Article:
Leptecophylla juniperina subsp. juniperina
prickly mingimingi, mingimingi
Epacris juniperina J.R.Forst. et G.Forst., Cyathodes acerosa (Gaertn.) Roem. et Schult., Ardisia acerosa Gaertn., Cyathodes acerosa (Gaertn.) Roem. et Schult. var. acerosa, Cyathodes acerosa var. parvifolia Hook.f., Cyathodes articulata Colenso, Cyathodes juniperina (J.R.Forst. et G.Forst.) Druce, Styphelia juniperina (G.Forst.) Pers., Styphelia acerosa F.Muell., Leucopogon forsteri A.Rich. (nom. illegit.)
Vascular – Native
Trees & Shrubs - Dicotyledons
The National Vegetation Survey (NVS) Databank is a physical archive and electronic databank containing records of over 94,000 vegetation survey plots - including data from over 19,000 permanent plots. NVS maintains a standard set of species code abbreviations that correspond to standard scientific plant names from the Ngä Tipu o Aotearoa - New Zealand Plants database.
2n = 20
Current conservation status
The conservation status of all known New Zealand vascular plant taxa at the rank of species and below were reassessed in 2017 using the New Zealand Threat Classification System (NZTCS). This report includes a statistical summary and brief notes on changes since 2012 and replaces all previous NZTCS lists for vascular plants. Authors: By Peter J. de Lange, Jeremy R. Rolfe, John W. Barkla, Shannel P. Courtney, Paul D. Champion, Leon R. Perrie, Sarah M. Beadel, Kerry A. Ford, Ilse Breitwieser, Ines Schönberger, Rowan Hindmarsh-Walls, Peter B. Heenan and Kate Ladley.
2012 | Not Threatened
Previous conservation statuses
2009 | Not Threatened
2004 | Not Threatened
Bushy prickly shrub bearing hard narrow sharp leaves that are white underneath and pink, red, red-black or white fruit. Leaves variable in shape and in two forms: 6-15mm long mainly in the west of both islands, and 7-10mm long mainly in the east of both islands (both around 1mm wide).
Indigenous. New Zealand (North, South and Stewart Islands), also Australia (Tasmania only)
Coastal to montane, in scrub and forest.
Dioecious, compact or tall shrubs 0.4-2.0 m tall. Bark firm, fibrous, weakly tessellated and furrowed, dark grey brown or dark brown. Stems grey, brown or grey brown; branchlets usually brown but occasionally yellow-brown or red-brown, rounded, scabrous or puberulent. Leaves spreading or occasionally reflexed, dark green, bronze-green or green, narrowly ovate, 4.0-18.0 × 1.0-2.1 mm, apex acute, tip pungent, 0.4-1.6 mm long, margin flat, glabrous or ciliolate toward apex; upper surface glabrous or puberulent at base, lower surface with intervenal papillae and 5 veins; petiole erect 0.6-1.7 mm long, appressed to stem, glabrous or puberulent on the upper surface. Flowers sickly sweet fragrant, solitary, terminal and axillary on erect or recurved pedicels 2-5 mm long in males, 1.3-3.0 mm in females; bracts ovate, 0.5-0.9 × 0.6-1.4 mm, obtuse, glabrous, margin usually ciliolate at the apex; bracteoles and sepals ovate or elliptic, obtuse, glabrous; bracteoles 8-24 per flower, imbricate, 1.2-2.4 × 1.1-2.0 mm; sepals 1.7-3.1 × 1.1-2.3 mm. Corolla tube white or cream, campanulate, exceeding the calyx, 1.5-2.8 mm long in males, 1.6-2.8 mm long in females, usually glabrous; lobes white or cream, shorter than tube 1.1-2.3 mm long, apex acute, glabrous or with short, sparse hairs. Anthers of male flowers 1.1-2.0 mm long, half-exserted; filaments 0.2-0.5 mm long, slightly exserted and visible between the lobes. Ovary ± spherical, 0.5-1.0 × 0.6-1.3 mm, glabrous, 4-6-celled; style straight, glabrous, attenuate from the ovary, 1.0-1.8 mm long in males, 0.9-1.5 mm long in females; stigma 0.1-0.2 mm tall; nectary 0.3-0.7 mm tall, of distinct scales or weakly adherent scales separating with pressure, margin toothed or rounded and occasionally with hairs. Drupe fleshy, white, pink, pinkish white, red or red-black, slightly flattened, spherical, 4-7 × 5-9 mm. Endocarp transversely elliptic, terete, 2.0-3.5 × 3.0-5.0 mm, longitudinally ridged, 5-6 of these distinctly more prominent; apex rounded to a broad flat or concave end; base rounded but narrower than apex, with a small hollow. Surface brown to dark brown, fading with age to light brown or fawn. Internally 4-6-celled, usually with 2-3 of these filled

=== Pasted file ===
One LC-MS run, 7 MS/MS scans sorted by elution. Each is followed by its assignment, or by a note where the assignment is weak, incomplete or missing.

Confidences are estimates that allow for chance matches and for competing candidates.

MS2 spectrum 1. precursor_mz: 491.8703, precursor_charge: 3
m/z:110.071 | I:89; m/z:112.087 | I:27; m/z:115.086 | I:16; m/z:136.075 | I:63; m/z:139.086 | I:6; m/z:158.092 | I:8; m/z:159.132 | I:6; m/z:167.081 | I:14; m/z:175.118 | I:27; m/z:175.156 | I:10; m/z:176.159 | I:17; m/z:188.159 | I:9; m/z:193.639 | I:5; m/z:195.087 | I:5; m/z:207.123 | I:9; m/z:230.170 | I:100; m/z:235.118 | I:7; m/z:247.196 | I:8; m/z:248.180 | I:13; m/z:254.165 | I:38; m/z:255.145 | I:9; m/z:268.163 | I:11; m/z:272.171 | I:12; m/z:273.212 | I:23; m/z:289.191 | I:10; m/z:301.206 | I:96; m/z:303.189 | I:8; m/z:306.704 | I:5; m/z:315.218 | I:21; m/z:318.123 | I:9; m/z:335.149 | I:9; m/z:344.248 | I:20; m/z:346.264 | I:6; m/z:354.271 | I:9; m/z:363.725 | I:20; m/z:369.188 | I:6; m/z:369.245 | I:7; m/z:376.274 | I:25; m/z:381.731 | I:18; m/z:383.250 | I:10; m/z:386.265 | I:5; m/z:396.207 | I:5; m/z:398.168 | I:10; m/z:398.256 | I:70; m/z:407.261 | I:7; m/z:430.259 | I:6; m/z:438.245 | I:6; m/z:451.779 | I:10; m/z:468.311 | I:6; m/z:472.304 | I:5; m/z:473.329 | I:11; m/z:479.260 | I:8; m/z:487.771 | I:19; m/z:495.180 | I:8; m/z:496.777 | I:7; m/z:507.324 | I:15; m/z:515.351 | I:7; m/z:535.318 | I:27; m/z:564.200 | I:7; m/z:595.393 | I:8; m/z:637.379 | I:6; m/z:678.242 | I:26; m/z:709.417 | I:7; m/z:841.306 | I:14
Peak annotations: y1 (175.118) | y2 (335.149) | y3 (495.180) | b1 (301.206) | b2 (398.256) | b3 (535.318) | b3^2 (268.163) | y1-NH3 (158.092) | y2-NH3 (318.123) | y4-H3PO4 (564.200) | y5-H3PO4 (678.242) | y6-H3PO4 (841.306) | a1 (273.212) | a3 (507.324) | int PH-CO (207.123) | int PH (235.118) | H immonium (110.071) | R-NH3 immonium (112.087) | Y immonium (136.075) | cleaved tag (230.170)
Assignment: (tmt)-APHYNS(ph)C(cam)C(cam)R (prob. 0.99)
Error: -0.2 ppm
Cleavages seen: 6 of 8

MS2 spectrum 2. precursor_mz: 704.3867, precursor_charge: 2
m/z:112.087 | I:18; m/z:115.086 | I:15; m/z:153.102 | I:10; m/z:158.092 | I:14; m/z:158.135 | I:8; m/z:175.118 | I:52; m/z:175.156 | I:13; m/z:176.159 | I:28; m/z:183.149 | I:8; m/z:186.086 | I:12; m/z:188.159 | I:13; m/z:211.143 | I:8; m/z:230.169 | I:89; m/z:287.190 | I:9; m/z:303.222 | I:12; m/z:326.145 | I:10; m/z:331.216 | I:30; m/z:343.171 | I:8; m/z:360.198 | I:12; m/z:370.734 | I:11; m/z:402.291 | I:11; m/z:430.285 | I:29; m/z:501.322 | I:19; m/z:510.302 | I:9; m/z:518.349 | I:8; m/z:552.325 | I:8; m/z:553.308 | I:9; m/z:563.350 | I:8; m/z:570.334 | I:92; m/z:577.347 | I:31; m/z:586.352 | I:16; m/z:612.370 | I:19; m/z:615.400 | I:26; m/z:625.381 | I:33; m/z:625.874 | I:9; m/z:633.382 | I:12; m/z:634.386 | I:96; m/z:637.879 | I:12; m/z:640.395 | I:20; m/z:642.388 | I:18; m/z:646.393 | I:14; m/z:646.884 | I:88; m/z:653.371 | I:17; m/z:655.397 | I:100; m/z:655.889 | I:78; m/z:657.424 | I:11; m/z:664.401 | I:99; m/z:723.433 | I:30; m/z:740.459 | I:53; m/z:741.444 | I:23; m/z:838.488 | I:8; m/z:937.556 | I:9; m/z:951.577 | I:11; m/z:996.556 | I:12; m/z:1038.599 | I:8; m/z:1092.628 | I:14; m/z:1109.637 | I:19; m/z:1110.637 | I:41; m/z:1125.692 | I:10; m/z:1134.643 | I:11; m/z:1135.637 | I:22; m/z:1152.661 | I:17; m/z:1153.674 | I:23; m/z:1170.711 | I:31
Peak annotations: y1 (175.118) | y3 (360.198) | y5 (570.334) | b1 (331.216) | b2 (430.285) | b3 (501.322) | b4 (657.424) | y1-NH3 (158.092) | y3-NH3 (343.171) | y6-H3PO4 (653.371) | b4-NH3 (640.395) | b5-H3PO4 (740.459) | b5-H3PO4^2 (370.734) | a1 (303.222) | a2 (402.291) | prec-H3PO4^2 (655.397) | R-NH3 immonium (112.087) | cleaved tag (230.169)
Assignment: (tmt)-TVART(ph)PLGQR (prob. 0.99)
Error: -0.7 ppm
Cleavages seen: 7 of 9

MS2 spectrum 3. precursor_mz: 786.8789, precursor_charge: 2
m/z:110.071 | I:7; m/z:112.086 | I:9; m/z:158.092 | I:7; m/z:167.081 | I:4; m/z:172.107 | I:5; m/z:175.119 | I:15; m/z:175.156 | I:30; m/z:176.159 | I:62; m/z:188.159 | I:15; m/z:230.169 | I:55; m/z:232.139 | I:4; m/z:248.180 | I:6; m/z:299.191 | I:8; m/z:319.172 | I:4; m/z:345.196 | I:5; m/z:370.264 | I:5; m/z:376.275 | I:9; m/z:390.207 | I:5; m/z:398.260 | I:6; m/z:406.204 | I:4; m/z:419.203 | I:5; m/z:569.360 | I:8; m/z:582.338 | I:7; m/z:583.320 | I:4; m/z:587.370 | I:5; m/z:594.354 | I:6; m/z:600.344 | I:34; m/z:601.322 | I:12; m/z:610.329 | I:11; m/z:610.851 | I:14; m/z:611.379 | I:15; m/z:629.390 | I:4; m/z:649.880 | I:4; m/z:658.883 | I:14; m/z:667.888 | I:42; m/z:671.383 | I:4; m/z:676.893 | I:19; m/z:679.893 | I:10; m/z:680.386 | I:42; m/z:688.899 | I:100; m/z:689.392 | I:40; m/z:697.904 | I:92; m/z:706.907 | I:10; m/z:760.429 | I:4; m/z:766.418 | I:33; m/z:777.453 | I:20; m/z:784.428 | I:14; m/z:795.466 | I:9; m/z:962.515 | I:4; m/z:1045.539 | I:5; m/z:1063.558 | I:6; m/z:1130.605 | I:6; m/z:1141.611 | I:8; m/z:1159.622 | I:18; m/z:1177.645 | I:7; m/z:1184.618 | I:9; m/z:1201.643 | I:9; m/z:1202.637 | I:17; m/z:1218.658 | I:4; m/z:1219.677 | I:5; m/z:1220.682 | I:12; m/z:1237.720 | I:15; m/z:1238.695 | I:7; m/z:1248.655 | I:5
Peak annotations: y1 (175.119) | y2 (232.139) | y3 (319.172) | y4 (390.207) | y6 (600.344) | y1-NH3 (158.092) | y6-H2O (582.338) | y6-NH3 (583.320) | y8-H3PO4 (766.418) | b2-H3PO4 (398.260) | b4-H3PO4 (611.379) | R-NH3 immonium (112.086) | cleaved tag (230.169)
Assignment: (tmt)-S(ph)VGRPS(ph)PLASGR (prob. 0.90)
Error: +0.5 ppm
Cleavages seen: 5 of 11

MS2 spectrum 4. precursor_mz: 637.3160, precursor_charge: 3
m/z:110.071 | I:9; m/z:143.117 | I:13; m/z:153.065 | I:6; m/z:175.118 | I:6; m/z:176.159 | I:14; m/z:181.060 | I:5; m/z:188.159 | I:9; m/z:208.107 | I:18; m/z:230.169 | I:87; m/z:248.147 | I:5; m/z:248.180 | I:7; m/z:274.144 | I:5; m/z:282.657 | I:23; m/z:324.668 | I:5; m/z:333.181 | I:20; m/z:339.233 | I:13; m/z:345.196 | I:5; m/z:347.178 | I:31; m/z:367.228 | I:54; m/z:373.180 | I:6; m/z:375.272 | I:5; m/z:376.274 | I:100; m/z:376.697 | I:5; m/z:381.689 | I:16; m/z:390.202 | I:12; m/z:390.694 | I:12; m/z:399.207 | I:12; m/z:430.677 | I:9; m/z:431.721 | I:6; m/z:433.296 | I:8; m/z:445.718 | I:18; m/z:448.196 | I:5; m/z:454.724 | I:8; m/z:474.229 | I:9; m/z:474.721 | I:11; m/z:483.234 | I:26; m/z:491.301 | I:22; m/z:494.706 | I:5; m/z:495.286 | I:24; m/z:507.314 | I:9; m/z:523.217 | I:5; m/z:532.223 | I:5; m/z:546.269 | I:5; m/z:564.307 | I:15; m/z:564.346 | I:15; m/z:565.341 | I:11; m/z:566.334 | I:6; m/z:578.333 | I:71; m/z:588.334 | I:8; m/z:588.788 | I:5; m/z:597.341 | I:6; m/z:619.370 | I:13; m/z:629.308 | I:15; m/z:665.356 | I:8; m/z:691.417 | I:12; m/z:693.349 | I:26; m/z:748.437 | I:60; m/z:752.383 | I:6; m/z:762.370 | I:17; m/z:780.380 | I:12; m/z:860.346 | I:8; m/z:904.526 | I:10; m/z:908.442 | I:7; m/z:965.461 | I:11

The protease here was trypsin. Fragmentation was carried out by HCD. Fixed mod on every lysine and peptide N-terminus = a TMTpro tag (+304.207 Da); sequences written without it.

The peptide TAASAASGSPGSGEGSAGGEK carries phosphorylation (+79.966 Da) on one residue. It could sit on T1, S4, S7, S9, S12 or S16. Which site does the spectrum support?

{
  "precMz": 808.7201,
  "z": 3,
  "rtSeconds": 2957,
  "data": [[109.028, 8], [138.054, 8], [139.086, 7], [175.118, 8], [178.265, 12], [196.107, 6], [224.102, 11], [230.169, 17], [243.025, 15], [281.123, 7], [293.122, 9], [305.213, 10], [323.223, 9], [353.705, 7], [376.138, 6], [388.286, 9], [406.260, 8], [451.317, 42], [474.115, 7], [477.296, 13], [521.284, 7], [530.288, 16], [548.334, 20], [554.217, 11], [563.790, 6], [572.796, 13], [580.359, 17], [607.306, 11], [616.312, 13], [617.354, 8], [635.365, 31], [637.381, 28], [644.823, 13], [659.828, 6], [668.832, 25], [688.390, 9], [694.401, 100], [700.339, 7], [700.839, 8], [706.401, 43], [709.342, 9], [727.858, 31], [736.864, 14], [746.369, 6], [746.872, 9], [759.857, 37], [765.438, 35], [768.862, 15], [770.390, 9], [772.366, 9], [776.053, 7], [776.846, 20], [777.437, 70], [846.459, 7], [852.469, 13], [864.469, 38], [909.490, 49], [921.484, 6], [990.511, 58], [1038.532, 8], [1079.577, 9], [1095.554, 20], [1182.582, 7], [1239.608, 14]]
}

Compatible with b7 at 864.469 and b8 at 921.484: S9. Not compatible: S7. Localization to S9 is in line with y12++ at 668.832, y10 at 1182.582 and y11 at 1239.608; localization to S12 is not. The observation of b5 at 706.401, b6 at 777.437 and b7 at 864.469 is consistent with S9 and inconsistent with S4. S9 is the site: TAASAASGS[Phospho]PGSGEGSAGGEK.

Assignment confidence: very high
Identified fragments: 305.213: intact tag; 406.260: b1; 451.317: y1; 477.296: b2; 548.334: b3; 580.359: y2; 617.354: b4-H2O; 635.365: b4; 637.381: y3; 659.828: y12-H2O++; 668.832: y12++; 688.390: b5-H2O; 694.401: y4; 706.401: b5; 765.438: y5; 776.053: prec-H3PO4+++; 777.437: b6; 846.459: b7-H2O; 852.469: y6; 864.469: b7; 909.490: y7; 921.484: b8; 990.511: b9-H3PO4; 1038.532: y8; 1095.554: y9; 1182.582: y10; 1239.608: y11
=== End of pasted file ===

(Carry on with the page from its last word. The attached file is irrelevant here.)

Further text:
Superficially similar to Leptecophylla robusta (Hook.f.) C.M.Weiller from which it differs by its absence from the Chatham Islands; small stature; spreading leaves with long pungent apices, and which are veined 5 times. Both small-leaved and long-leaved forms are present in New Zealand, and are at places sympatric - they would repay further study. Note that Leptecophylla juniperina subsp. oxycedrus (Labill.) C.M.Weiller is not present in New Zealand.
Throughout the year
Throughout the year
Difficult has been successfully grown as transplants from the wild, and by cuttings. At all stages plants are prone to collapse and resent any disturbance of the roots.
juniperina: Named after the genus Juniper, which is an old Latin name for juniper
Where To Buy
Not Commercially Available
Fact sheet by P.J. de Lange (17 march 2005): Description modified from Weiller (1999). Endocarp description from Webb and Simpson (2001)
References and further reading
Weiller, C.M. 1999: Leptecophylla, a new genus for species formerly included in Cyathodes (Epacridaceae). Muelleria 12: 195-214.
Webb, C.J.; Simpson, M.J.A. 2001: Seeds of New Zealand – Gymnosperms & Dicotyledons. Manuka Press, Christchurch.
NZPCN Fact Sheet citation
Please cite as: de Lange, P.J. (Year at time of access): Leptecophylla juniperina subsp. juniperina Fact Sheet (content continuously updated). New Zealand Plant Conservation Network. https://www.nzpcn.org.nz/flora/species/leptecophylla-juniperina-subsp-juniperina/ (Date website was queried)